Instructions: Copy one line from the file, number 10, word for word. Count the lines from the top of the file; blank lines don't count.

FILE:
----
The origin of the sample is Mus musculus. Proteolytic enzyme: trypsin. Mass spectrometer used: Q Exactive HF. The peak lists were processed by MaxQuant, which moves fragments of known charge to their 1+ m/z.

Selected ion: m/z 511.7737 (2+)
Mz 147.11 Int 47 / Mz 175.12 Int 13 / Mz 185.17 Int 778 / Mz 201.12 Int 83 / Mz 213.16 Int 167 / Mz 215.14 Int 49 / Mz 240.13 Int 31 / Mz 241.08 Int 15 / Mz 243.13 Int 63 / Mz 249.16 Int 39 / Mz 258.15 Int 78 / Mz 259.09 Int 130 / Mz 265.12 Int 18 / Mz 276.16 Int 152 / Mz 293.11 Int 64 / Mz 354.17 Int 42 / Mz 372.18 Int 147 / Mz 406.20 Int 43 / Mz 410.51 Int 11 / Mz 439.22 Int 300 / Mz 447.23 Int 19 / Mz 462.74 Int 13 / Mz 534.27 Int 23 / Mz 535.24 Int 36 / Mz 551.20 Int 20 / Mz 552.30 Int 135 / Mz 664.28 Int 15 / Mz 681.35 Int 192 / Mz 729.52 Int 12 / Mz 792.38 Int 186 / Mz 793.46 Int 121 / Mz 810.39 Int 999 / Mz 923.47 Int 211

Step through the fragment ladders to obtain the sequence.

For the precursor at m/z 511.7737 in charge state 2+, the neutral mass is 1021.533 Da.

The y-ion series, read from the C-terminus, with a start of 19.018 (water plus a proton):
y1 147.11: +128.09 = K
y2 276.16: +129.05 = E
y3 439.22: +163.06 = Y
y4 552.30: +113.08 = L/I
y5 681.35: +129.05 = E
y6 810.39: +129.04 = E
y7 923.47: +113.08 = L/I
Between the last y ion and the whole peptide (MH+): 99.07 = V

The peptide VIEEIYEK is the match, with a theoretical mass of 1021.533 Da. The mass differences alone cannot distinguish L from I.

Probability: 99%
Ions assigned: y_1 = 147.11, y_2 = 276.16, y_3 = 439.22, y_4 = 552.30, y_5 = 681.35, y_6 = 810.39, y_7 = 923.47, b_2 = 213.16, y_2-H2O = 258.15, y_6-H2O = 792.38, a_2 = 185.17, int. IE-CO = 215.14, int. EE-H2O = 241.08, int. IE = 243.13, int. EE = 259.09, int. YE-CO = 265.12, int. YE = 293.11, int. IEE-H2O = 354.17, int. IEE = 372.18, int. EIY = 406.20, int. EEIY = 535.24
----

y4 552.30: +113.08 = L/I